What kind of festive reader are you? Do you get to November, clear out your TBR pile and re-fill it with every Christmas Romance that you can find? Or maybe Cowboys in Christmas hats are not your style and you prefer instead a nice Christmas Mystery or Scary Crime? I believe there is even a Christmas Horror genre, although all the volumes I have ever stumbled across have just added the word ‘Zombie’ to the title of an existing Classic (‘Pride and Prejudice and Zombies’ for example).
Many people enjoy re-reading Children’s books that they remember from childhood or that they read with their children at Christmas. Others like to take the opportunity to catch up on all the books they have not had a chance to read that year or work through various prize winning books from the past 12 months. I have to confess that December is the month in which I read the least; too many other things on my mind. When I do pick up a book, it is always a trusty favourite (aka comfort reading).
Books are, of course, a great gift to both give and receive – it will come as no surprise to learn that everyone in my household will be receiving at least three books each this Christmas! I am hopeful that I will receive the Folio edition of Howls’ Moving Castle by Diana Wynne Jones (just in case Santa is reading this!!!)
If you are looking for some seasonal inspiration then I have some recommendations for you.
I mentioned Christmas Crime so I wouldn’t want to disappoint – here’s one I wouldn’t mind reading. I think this falls into the Cosy Crime category and might also be a Comfort Read…
Hercule Poirot’s Christmas by Agatha Christie
It is Christmas Eve. The Lee family reunion is shattered by a deafening crash of furniture, followed by a high-pitched wailing scream. Upstairs, the tyrannical Simeon Lee lies dead in a pool of blood, his throat slashed. But when Hercule Poirot, who is staying in the village with a friend for Christmas, offers to assist, he finds an atmosphere not of mourning but of mutual suspicion. It seems everyone had their own reason to hate the old man…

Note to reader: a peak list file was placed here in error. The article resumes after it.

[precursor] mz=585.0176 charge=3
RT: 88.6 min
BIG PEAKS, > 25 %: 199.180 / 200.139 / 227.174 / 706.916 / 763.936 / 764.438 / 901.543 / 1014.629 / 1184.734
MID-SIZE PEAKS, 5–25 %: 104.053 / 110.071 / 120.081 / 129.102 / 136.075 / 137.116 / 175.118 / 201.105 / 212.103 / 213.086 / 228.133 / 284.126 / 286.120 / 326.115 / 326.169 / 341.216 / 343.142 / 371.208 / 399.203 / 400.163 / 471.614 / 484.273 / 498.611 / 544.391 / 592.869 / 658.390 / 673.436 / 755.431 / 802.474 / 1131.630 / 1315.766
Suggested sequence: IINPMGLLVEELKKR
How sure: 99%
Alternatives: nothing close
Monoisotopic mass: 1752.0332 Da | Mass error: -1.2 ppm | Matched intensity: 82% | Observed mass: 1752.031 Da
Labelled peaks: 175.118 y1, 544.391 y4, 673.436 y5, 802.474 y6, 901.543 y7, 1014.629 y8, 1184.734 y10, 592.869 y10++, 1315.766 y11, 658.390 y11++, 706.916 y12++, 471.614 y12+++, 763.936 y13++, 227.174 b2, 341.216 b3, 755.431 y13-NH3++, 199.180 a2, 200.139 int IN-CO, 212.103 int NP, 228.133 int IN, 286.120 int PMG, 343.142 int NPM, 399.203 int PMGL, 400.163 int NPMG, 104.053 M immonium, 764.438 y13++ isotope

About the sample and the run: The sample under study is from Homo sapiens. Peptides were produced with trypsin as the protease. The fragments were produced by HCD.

Sticking with the Crime theme, here’s another that might prove easier to digest if you have a lot on your mind and prefer a short story or two:
A Very Murderous Christmas by various authors including Margery Allingham, Ian Rankin and Val McDermid.
The Christmas season is one of comfort and joy, sparkling lights and steam rising from cups of mulled wine at frosty carol services. A season of goodwill to all men, as families and friends come together to forget their differences and celebrate the year together. Unless, of course, you happen to be harbouring a grudge. Or hiding a guilty secret. Or you want something so much you just have to have it – whatever the cost. In A Very Murderous Christmas, ten of the best classic crime writers come together to unleash festive havoc, with murder, mayhem and twists aplenty. Following Murder on Christmas Eve and Murder under the Christmas Tree, this is the perfect accompaniment to a mince pie and a roaring fire. Just make sure you’re really, truly alone …
Changing the scene completely now, we’ll skip on to ye olde Christmas Romance, of which there are seemingly a million! Here’s one that has a cheery cover and might just be your perfect festive light read partner!
The Cosy Christmas Chocolate Shop by Caroline Roberts
Emma is the proud owner of The Chocolate Shop by the Sea, nestled in the heart of the cosy seaside village that’s become her home. With Christmas right around the corner, she and her assistant Holly are busy cooking up the locals’ festive favourites. From cinnamon hot chocolates to reindeer lollipops, Christmas wouldn’t taste the same without a little cocoa magic. And for Emma it’s the perfect distraction from her romantic pains of the past. So when the shop’s miserly landlord threatens to hike up the rent, Emma’s Christmas and New Year suddenly look a lot less cheerful.With the whole village rallying behind her – and loyal spaniel Alfie by her side – Emma’s determined to hold onto her chocolate-box dream. The chocolate calendar countdown is on. Can Emma rescue her business and her broken heart?
I am listing the next one on a technicality as it has Christmas scenes within! This always reminds me of Christmas and the film adaptation means that I can read it and think of the lovely Colin Firth – win, win. Not Pride and Prejudice (although now that I have mentioned it, it does fit the Cosy Read criteria!), I am of course referring to none other than Helen Fielding’s Bridget Jones’s Diary